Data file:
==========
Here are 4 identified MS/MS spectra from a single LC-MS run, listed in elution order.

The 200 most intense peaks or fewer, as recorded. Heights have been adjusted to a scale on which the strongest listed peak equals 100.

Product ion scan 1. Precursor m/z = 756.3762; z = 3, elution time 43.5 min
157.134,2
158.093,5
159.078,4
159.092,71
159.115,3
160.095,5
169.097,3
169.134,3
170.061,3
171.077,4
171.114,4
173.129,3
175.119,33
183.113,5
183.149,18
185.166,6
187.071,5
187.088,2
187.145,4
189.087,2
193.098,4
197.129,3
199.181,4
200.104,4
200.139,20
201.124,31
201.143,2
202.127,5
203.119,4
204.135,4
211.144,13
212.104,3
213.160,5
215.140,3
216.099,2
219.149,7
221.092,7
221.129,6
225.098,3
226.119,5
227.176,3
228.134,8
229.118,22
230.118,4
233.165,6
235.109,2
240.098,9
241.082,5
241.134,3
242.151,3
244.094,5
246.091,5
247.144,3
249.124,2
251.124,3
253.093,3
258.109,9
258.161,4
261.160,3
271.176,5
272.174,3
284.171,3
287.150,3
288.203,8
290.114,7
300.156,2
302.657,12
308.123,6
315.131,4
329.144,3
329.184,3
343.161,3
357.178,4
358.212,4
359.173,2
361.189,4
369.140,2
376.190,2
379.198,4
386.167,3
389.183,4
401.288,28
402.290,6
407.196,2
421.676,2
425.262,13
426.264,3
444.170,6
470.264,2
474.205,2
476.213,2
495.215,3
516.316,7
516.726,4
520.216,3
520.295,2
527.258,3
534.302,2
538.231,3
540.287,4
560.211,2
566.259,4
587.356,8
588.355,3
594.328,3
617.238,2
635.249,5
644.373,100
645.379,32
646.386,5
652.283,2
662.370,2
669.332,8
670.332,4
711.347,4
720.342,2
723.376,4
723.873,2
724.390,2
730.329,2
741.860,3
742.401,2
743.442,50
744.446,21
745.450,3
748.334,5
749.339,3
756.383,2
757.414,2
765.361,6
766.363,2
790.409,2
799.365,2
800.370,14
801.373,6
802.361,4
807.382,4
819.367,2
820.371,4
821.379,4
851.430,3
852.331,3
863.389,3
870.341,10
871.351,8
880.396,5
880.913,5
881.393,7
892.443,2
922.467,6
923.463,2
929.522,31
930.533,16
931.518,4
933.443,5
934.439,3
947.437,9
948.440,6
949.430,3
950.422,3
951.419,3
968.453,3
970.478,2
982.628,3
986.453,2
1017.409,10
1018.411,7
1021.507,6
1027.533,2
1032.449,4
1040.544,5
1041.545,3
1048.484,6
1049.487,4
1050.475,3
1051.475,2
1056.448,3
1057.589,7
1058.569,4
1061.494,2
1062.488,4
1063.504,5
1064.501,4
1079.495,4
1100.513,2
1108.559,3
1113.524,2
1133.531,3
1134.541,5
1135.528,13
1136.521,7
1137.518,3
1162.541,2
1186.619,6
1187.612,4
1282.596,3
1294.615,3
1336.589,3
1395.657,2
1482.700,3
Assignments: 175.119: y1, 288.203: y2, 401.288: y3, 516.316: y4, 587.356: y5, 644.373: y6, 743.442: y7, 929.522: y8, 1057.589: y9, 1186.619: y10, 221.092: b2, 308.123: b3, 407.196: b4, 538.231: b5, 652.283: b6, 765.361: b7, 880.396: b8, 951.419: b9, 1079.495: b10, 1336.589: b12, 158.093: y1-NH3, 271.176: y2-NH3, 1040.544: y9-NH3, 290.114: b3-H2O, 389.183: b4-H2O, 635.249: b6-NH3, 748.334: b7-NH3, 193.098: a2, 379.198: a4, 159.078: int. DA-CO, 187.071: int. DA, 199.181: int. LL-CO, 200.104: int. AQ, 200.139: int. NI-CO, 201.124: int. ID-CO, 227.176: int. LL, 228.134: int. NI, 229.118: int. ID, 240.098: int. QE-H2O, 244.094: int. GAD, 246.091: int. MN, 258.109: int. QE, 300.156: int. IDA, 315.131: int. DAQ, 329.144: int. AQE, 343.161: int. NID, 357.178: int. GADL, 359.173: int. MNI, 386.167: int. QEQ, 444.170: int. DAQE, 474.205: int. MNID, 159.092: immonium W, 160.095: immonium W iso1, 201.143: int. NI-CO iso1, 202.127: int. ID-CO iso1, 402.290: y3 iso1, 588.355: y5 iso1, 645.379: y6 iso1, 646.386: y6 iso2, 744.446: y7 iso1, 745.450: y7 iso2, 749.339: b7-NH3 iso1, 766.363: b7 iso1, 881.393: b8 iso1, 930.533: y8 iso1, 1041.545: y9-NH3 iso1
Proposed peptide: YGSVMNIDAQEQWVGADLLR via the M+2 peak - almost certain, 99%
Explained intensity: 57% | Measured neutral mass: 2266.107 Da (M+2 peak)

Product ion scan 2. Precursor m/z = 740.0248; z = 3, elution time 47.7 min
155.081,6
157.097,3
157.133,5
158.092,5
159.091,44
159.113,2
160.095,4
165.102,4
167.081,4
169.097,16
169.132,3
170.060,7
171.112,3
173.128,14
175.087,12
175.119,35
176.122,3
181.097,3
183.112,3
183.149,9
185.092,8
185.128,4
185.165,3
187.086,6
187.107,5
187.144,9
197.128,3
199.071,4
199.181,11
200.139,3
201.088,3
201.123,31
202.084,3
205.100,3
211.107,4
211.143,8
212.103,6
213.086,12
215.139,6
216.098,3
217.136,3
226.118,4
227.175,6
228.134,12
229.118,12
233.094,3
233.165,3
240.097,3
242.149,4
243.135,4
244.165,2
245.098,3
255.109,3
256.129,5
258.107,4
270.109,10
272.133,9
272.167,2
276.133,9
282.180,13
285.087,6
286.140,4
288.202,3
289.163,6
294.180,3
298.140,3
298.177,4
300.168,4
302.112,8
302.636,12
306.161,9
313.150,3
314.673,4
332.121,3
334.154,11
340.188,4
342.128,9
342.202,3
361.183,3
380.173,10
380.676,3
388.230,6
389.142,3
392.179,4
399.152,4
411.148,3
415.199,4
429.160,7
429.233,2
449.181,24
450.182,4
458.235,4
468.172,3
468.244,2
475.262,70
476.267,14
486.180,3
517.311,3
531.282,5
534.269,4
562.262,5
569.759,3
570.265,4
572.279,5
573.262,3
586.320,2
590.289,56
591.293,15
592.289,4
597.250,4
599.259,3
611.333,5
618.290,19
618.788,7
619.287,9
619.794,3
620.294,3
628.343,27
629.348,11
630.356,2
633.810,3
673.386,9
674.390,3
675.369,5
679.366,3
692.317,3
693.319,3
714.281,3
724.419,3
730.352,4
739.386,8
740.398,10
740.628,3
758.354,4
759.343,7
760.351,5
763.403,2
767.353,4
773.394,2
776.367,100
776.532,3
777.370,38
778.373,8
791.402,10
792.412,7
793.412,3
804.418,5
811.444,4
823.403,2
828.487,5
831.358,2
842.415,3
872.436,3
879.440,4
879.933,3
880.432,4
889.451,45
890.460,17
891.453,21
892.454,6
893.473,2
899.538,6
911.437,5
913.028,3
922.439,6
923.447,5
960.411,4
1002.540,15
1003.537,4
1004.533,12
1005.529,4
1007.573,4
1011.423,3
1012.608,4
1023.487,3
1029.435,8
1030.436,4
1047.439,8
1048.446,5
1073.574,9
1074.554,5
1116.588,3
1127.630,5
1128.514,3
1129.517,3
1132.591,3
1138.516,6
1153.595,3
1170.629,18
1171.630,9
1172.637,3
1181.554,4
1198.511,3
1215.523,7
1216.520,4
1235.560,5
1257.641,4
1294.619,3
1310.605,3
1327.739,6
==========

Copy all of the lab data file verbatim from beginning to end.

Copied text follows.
Here are 4 identified MS/MS spectra from a single LC-MS run, listed in elution order.

The 200 most intense peaks or fewer, as recorded. Heights have been adjusted to a scale on which the strongest listed peak equals 100.

Product ion scan 1. Precursor m/z = 756.3762; z = 3, elution time 43.5 min
157.134,2
158.093,5
159.078,4
159.092,71
159.115,3
160.095,5
169.097,3
169.134,3
170.061,3
171.077,4
171.114,4
173.129,3
175.119,33
183.113,5
183.149,18
185.166,6
187.071,5
187.088,2
187.145,4
189.087,2
193.098,4
197.129,3
199.181,4
200.104,4
200.139,20
201.124,31
201.143,2
202.127,5
203.119,4
204.135,4
211.144,13
212.104,3
213.160,5
215.140,3
216.099,2
219.149,7
221.092,7
221.129,6
225.098,3
226.119,5
227.176,3
228.134,8
229.118,22
230.118,4
233.165,6
235.109,2
240.098,9
241.082,5
241.134,3
242.151,3
244.094,5
246.091,5
247.144,3
249.124,2
251.124,3
253.093,3
258.109,9
258.161,4
261.160,3
271.176,5
272.174,3
284.171,3
287.150,3
288.203,8
290.114,7
300.156,2
302.657,12
308.123,6
315.131,4
329.144,3
329.184,3
343.161,3
357.178,4
358.212,4
359.173,2
361.189,4
369.140,2
376.190,2
379.198,4
386.167,3
389.183,4
401.288,28
402.290,6
407.196,2
421.676,2
425.262,13
426.264,3
444.170,6
470.264,2
474.205,2
476.213,2
495.215,3
516.316,7
516.726,4
520.216,3
520.295,2
527.258,3
534.302,2
538.231,3
540.287,4
560.211,2
566.259,4
587.356,8
588.355,3
594.328,3
617.238,2
635.249,5
644.373,100
645.379,32
646.386,5
652.283,2
662.370,2
669.332,8
670.332,4
711.347,4
720.342,2
723.376,4
723.873,2
724.390,2
730.329,2
741.860,3
742.401,2
743.442,50
744.446,21
745.450,3
748.334,5
749.339,3
756.383,2
757.414,2
765.361,6
766.363,2
790.409,2
799.365,2
800.370,14
801.373,6
802.361,4
807.382,4
819.367,2
820.371,4
821.379,4
851.430,3
852.331,3
863.389,3
870.341,10
871.351,8
880.396,5
880.913,5
881.393,7
892.443,2
922.467,6
923.463,2
929.522,31
930.533,16
931.518,4
933.443,5
934.439,3
947.437,9
948.440,6
949.430,3
950.422,3
951.419,3
968.453,3
970.478,2
982.628,3
986.453,2
1017.409,10
1018.411,7
1021.507,6
1027.533,2
1032.449,4
1040.544,5
1041.545,3
1048.484,6
1049.487,4
1050.475,3
1051.475,2
1056.448,3
1057.589,7
1058.569,4
1061.494,2
1062.488,4
1063.504,5
1064.501,4
1079.495,4
1100.513,2
1108.559,3
1113.524,2
1133.531,3
1134.541,5
1135.528,13
1136.521,7
1137.518,3
1162.541,2
1186.619,6
1187.612,4
1282.596,3
1294.615,3
1336.589,3
1395.657,2
1482.700,3
Assignments: 175.119: y1, 288.203: y2, 401.288: y3, 516.316: y4, 587.356: y5, 644.373: y6, 743.442: y7, 929.522: y8, 1057.589: y9, 1186.619: y10, 221.092: b2, 308.123: b3, 407.196: b4, 538.231: b5, 652.283: b6, 765.361: b7, 880.396: b8, 951.419: b9, 1079.495: b10, 1336.589: b12, 158.093: y1-NH3, 271.176: y2-NH3, 1040.544: y9-NH3, 290.114: b3-H2O, 389.183: b4-H2O, 635.249: b6-NH3, 748.334: b7-NH3, 193.098: a2, 379.198: a4, 159.078: int. DA-CO, 187.071: int. DA, 199.181: int. LL-CO, 200.104: int. AQ, 200.139: int. NI-CO, 201.124: int. ID-CO, 227.176: int. LL, 228.134: int. NI, 229.118: int. ID, 240.098: int. QE-H2O, 244.094: int. GAD, 246.091: int. MN, 258.109: int. QE, 300.156: int. IDA, 315.131: int. DAQ, 329.144: int. AQE, 343.161: int. NID, 357.178: int. GADL, 359.173: int. MNI, 386.167: int. QEQ, 444.170: int. DAQE, 474.205: int. MNID, 159.092: immonium W, 160.095: immonium W iso1, 201.143: int. NI-CO iso1, 202.127: int. ID-CO iso1, 402.290: y3 iso1, 588.355: y5 iso1, 645.379: y6 iso1, 646.386: y6 iso2, 744.446: y7 iso1, 745.450: y7 iso2, 749.339: b7-NH3 iso1, 766.363: b7 iso1, 881.393: b8 iso1, 930.533: y8 iso1, 1041.545: y9-NH3 iso1
Proposed peptide: YGSVMNIDAQEQWVGADLLR via the M+2 peak - almost certain, 99%
Explained intensity: 57% | Measured neutral mass: 2266.107 Da (M+2 peak)

Product ion scan 2. Precursor m/z = 740.0248; z = 3, elution time 47.7 min
155.081,6
157.097,3
157.133,5
158.092,5
159.091,44
159.113,2
160.095,4
165.102,4
167.081,4
169.097,16
169.132,3
170.060,7
171.112,3
173.128,14
175.087,12
175.119,35
176.122,3
181.097,3
183.112,3
183.149,9
185.092,8
185.128,4
185.165,3
187.086,6
187.107,5
187.144,9
197.128,3
199.071,4
199.181,11
200.139,3
201.088,3
201.123,31
202.084,3
205.100,3
211.107,4
211.143,8
212.103,6
213.086,12
215.139,6
216.098,3
217.136,3
226.118,4
227.175,6
228.134,12
229.118,12
233.094,3
233.165,3
240.097,3
242.149,4
243.135,4
244.165,2
245.098,3
255.109,3
256.129,5
258.107,4
270.109,10
272.133,9
272.167,2
276.133,9
282.180,13
285.087,6
286.140,4
288.202,3
289.163,6
294.180,3
298.140,3
298.177,4
300.168,4
302.112,8
302.636,12
306.161,9
313.150,3
314.673,4
332.121,3
334.154,11
340.188,4
342.128,9
342.202,3
361.183,3
380.173,10
380.676,3
388.230,6
389.142,3
392.179,4
399.152,4
411.148,3
415.199,4
429.160,7
429.233,2
449.181,24
450.182,4
458.235,4
468.172,3
468.244,2
475.262,70
476.267,14
486.180,3
517.311,3
531.282,5
534.269,4
562.262,5
569.759,3
570.265,4
572.279,5
573.262,3
586.320,2
590.289,56
591.293,15
592.289,4
597.250,4
599.259,3
611.333,5
618.290,19
618.788,7
619.287,9
619.794,3
620.294,3
628.343,27
629.348,11
630.356,2
633.810,3
673.386,9
674.390,3
675.369,5
679.366,3
692.317,3
693.319,3
714.281,3
724.419,3
730.352,4
739.386,8
740.398,10
740.628,3
758.354,4
759.343,7
760.351,5
763.403,2
767.353,4
773.394,2
776.367,100
776.532,3
777.370,38
778.373,8
791.402,10
792.412,7
793.412,3
804.418,5
811.444,4
823.403,2
828.487,5
831.358,2
842.415,3
872.436,3
879.440,4
879.933,3
880.432,4
889.451,45
890.460,17
891.453,21
892.454,6
893.473,2
899.538,6
911.437,5
913.028,3
922.439,6
923.447,5
960.411,4
1002.540,15
1003.537,4
1004.533,12
1005.529,4
1007.573,4
1011.423,3
1012.608,4
1023.487,3
1029.435,8
1030.436,4
1047.439,8
1048.446,5
1073.574,9
1074.554,5
1116.588,3
1127.630,5
1128.514,3
1129.517,3
1132.591,3
1138.516,6
1153.595,3
1170.629,18
1171.630,9
1172.637,3
1181.554,4
1198.511,3
1215.523,7
1216.520,4
1235.560,5
1257.641,4
1294.619,3
1310.605,3
1327.739,6